This afternoon I pulled out my biggest tub of fabrics and I ran a burn test on each piece. If they were cotton and a quilting texture I separated them out. Anything that wasn't cotton, or was cotton but not suitable for quilting, has now been designated as "dressmaking".

The burn test is quite simple. You burn a snip of the fabric (with proper precautions - use tools to hold it over a fireproof vessel). If it is cotton it will smell like paper burning, the ash will be fine and powdery, and it will ignite when the flame gets close to it. If it is synthetic, it will smell like burning plastic (some bad fabrics smell when you iron them), it will melt near the flame, and the remnant will be a hard blob.

My smaller sized quilting fabrics are all already sorted, but a lot of lengths of cotton were mixed in with the big tubs. These I folded into 6.5 x 6.5 squares (near-ish). Simple process - folded them to a manageable size - no bigger than 1.5 x 1.5m, then wrapped it around my 6.5 inch wide ruler in one direction, removed the ruler and wrapped it the other way. Ideally, I'd like to store these fabrics in smaller tubs, hence the size. In the short term, they're stored in a drawer of the Ikea system.
Told you it was a small stash!

My dressmaking fabric - anything that isn't cotton - I folded the width of the drawers, and a little shorter than the height (to allow for the folding to add to height). Coincidentally, I found a 14 x 4.5 inch ruler in the tub, which was the perfect size for folding around.

I have two of these drawers, full of dressmaking lengths.
After folding the large pieces I was left with a tub of 'bits'. I'm still deciding what to do with those. Some of them are big enough to be useful; if not for clothes, then for things like pencil cases and bags. The best way to store them is a problem for another day.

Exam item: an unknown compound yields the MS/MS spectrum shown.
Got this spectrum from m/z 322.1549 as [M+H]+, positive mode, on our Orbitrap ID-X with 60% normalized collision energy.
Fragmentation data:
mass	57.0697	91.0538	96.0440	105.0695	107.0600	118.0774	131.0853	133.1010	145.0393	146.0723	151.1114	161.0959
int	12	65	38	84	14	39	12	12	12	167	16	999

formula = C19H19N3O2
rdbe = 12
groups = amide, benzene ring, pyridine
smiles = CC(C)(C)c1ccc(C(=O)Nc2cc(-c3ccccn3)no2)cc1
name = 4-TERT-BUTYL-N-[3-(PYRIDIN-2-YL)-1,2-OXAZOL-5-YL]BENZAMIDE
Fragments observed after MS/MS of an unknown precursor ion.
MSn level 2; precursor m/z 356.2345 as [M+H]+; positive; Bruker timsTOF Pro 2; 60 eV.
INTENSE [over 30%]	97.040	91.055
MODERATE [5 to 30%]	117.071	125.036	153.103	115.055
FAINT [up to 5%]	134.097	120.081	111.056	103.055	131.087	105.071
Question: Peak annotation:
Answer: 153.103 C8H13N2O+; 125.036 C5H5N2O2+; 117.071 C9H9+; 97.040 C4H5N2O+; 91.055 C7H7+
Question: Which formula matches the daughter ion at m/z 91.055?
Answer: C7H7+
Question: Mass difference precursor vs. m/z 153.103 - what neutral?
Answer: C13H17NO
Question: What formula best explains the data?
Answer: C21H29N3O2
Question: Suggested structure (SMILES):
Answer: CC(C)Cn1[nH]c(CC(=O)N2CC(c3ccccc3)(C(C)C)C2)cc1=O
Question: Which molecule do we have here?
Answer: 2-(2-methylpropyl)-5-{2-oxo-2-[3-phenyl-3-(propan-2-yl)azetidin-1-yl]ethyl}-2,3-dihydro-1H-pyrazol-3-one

The last task, and perhaps the most important, was to label everything. I found that labels help me store things correctly. It's not just that they help me remember what belongs somewhere, they also remind what doesn't belong somewhere. I'm far less likely to just 'stash' something if the label doesn't match what I'm stashing. If a label says "dress making scraps", I probably won't think, "Oh, I'll just put this length of fabric in there for the time being."
For anything that's plastic, I love my label maker. For the wire baskets and my storage tubs with handles, card on a string works well. I have corner punch, which rounds off the corners. It's a minor detail, but I think it makes the labels look nicer.

I have no idea what I do if I buy more fabric - I have no more space in the drawers. Mind you, I've got so much fabric in the drawers that should be used, I probably shouldn't be buying more fabric anyway.

If you've got a blog post on storing your fabric, or a favourite system, I'd love to hear about it.

11 December 2013

New sewing space (update)

We've been busy with life, and this weekend busy installing new front doors. Yep, doors, plural - two lovely big doors right in our lounge room. The room is unfinished - we have most of the internal walls, but not all; no skirtings or cornices or niceties; and only an undercoat of cheap ceiling white on the walls. But the doors are lovely and wonderful and beautiful; and the rest is livable. I will post photos, once the mess and debris is cleaned up!

With the new doors in, and, more importantly, the old door replaced with a wall, I could move into my new sewing space. It's taken nearly two full days. Yesterday I focused on organising the old sewing room into a library, sitting room, family storage room. My sewing stuff was moved into the new space and basically just "put".

Today I organised my stuff. It's not a final, but here are some progress photos.

This end used to be the front door. Eventually there will be a cutting bench, kitchen bench height, the full width of the room. Shelves will go behind it and to the right. The baskets will be sorted and no longer needed. They will be sorted! One day. As I no longer need to pack away my every day machine, the Horn cabinet now becomes an overlocker storage and embroiderer bench.

This end will be renovated some time next year and the weatherboards replaced with 'internal' walls. The area was originally part of a covered front porch. When the weatherboards are removed I will shelve the back wall as well. I've got a couple of tubs under the desk. Big one in the corner is for wadding, and I can't think of a way around that at the moment. The drawers hold FQ (I have a very small stash) and the tub on top is my "do next" project box.

I'm considering blinds for the window. The fabric bags hanging on the wall are the last two of my scraps to be sorted and cut. When they are done, I will reward myself with shelves for the rest of that section of wall. The machine on the left is my every day machine, a Pfaff Expression 4; the one on the right is my embroiderer, a Janome.